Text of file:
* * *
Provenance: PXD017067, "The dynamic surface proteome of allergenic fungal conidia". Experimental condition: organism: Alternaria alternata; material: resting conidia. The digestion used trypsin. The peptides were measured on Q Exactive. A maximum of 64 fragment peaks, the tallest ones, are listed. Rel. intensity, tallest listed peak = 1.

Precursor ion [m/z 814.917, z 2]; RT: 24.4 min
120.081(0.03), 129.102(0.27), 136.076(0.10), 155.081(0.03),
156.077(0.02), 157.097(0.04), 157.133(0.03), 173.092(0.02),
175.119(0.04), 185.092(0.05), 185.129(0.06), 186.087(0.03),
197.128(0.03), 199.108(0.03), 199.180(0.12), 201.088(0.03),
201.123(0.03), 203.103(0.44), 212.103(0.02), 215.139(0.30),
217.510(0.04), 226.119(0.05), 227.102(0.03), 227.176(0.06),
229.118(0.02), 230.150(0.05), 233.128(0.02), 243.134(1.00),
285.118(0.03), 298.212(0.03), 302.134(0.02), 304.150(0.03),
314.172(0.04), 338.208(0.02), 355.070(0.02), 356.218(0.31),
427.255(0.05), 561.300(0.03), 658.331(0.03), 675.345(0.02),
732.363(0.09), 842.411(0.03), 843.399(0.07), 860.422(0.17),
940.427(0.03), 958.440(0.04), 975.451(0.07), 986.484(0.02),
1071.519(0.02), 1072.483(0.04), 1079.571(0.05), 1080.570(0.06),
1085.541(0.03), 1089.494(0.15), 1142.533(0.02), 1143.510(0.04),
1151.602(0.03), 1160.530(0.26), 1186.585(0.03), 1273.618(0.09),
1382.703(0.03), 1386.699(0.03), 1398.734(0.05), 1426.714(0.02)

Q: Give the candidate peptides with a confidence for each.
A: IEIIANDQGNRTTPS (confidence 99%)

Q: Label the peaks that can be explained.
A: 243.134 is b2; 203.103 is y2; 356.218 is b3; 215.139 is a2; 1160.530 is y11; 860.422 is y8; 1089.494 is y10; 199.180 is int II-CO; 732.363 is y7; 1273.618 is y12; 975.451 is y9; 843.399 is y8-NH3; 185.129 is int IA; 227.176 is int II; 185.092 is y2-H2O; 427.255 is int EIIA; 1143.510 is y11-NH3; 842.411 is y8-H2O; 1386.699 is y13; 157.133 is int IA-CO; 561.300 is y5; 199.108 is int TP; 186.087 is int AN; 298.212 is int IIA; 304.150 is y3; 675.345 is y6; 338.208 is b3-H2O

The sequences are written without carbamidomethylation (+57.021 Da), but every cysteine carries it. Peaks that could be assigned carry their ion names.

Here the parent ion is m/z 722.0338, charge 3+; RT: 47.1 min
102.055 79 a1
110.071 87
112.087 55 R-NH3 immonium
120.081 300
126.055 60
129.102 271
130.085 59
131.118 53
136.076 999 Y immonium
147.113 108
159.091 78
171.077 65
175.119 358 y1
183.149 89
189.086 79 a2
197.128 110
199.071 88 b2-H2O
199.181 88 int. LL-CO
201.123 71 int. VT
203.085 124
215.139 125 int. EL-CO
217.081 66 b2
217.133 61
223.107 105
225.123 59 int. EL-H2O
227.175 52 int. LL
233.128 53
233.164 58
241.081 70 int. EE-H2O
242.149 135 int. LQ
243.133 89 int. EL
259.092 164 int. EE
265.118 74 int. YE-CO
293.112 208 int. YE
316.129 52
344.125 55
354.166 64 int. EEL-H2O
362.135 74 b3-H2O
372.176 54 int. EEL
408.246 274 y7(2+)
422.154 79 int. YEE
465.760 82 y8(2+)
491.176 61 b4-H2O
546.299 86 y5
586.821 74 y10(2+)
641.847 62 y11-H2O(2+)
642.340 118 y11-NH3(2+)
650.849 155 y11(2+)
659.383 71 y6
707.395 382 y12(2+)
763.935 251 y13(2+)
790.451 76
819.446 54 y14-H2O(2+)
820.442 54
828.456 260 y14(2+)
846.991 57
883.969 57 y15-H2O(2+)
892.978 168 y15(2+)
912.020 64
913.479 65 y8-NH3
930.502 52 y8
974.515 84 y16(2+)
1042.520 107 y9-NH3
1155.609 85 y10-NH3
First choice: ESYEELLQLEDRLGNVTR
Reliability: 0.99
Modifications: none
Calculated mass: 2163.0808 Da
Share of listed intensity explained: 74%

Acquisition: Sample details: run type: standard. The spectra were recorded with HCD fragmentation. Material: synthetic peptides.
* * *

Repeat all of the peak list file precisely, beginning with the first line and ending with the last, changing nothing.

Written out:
Provenance: PXD017067, "The dynamic surface proteome of allergenic fungal conidia". Experimental condition: organism: Alternaria alternata; material: resting conidia. The digestion used trypsin. The peptides were measured on Q Exactive. A maximum of 64 fragment peaks, the tallest ones, are listed. Rel. intensity, tallest listed peak = 1.

Precursor ion [m/z 814.917, z 2]; RT: 24.4 min
120.081(0.03), 129.102(0.27), 136.076(0.10), 155.081(0.03),
156.077(0.02), 157.097(0.04), 157.133(0.03), 173.092(0.02),
175.119(0.04), 185.092(0.05), 185.129(0.06), 186.087(0.03),
197.128(0.03), 199.108(0.03), 199.180(0.12), 201.088(0.03),
201.123(0.03), 203.103(0.44), 212.103(0.02), 215.139(0.30),
217.510(0.04), 226.119(0.05), 227.102(0.03), 227.176(0.06),
229.118(0.02), 230.150(0.05), 233.128(0.02), 243.134(1.00),
285.118(0.03), 298.212(0.03), 302.134(0.02), 304.150(0.03),
314.172(0.04), 338.208(0.02), 355.070(0.02), 356.218(0.31),
427.255(0.05), 561.300(0.03), 658.331(0.03), 675.345(0.02),
732.363(0.09), 842.411(0.03), 843.399(0.07), 860.422(0.17),
940.427(0.03), 958.440(0.04), 975.451(0.07), 986.484(0.02),
1071.519(0.02), 1072.483(0.04), 1079.571(0.05), 1080.570(0.06),
1085.541(0.03), 1089.494(0.15), 1142.533(0.02), 1143.510(0.04),
1151.602(0.03), 1160.530(0.26), 1186.585(0.03), 1273.618(0.09),
1382.703(0.03), 1386.699(0.03), 1398.734(0.05), 1426.714(0.02)

Q: Give the candidate peptides with a confidence for each.
A: IEIIANDQGNRTTPS (confidence 99%)

Q: Label the peaks that can be explained.
A: 243.134 is b2; 203.103 is y2; 356.218 is b3; 215.139 is a2; 1160.530 is y11; 860.422 is y8; 1089.494 is y10; 199.180 is int II-CO; 732.363 is y7; 1273.618 is y12; 975.451 is y9; 843.399 is y8-NH3; 185.129 is int IA; 227.176 is int II; 185.092 is y2-H2O; 427.255 is int EIIA; 1143.510 is y11-NH3; 842.411 is y8-H2O; 1386.699 is y13; 157.133 is int IA-CO; 561.300 is y5; 199.108 is int TP; 186.087 is int AN; 298.212 is int IIA; 304.150 is y3; 675.345 is y6; 338.208 is b3-H2O

The sequences are written without carbamidomethylation (+57.021 Da), but every cysteine carries it. Peaks that could be assigned carry their ion names.

Here the parent ion is m/z 722.0338, charge 3+; RT: 47.1 min
102.055 79 a1
110.071 87
112.087 55 R-NH3 immonium
120.081 300
126.055 60
129.102 271
130.085 59
131.118 53
136.076 999 Y immonium
147.113 108
159.091 78
171.077 65
175.119 358 y1
183.149 89
189.086 79 a2
197.128 110
199.071 88 b2-H2O
199.181 88 int. LL-CO
201.123 71 int. VT
203.085 124
215.139 125 int. EL-CO
217.081 66 b2
217.133 61
223.107 105
225.123 59 int. EL-H2O
227.175 52 int. LL
233.128 53
233.164 58
241.081 70 int. EE-H2O
242.149 135 int. LQ
243.133 89 int. EL
259.092 164 int. EE
265.118 74 int. YE-CO
293.112 208 int. YE
316.129 52
344.125 55
354.166 64 int. EEL-H2O
362.135 74 b3-H2O
372.176 54 int. EEL
408.246 274 y7(2+)
422.154 79 int. YEE
465.760 82 y8(2+)
491.176 61 b4-H2O
546.299 86 y5
586.821 74 y10(2+)
641.847 62 y11-H2O(2+)
642.340 118 y11-NH3(2+)
650.849 155 y11(2+)
659.383 71 y6
707.395 382 y12(2+)
763.935 251 y13(2+)
790.451 76
819.446 54 y14-H2O(2+)
820.442 54
828.456 260 y14(2+)
846.991 57
883.969 57 y15-H2O(2+)
892.978 168 y15(2+)
912.020 64
913.479 65 y8-NH3
930.502 52 y8
974.515 84 y16(2+)
1042.520 107 y9-NH3
1155.609 85 y10-NH3
First choice: ESYEELLQLEDRLGNVTR
Reliability: 0.99
Modifications: none
Calculated mass: 2163.0808 Da
Share of listed intensity explained: 74%

Acquisition: Sample details: run type: standard. The spectra were recorded with HCD fragmentation. Material: synthetic peptides.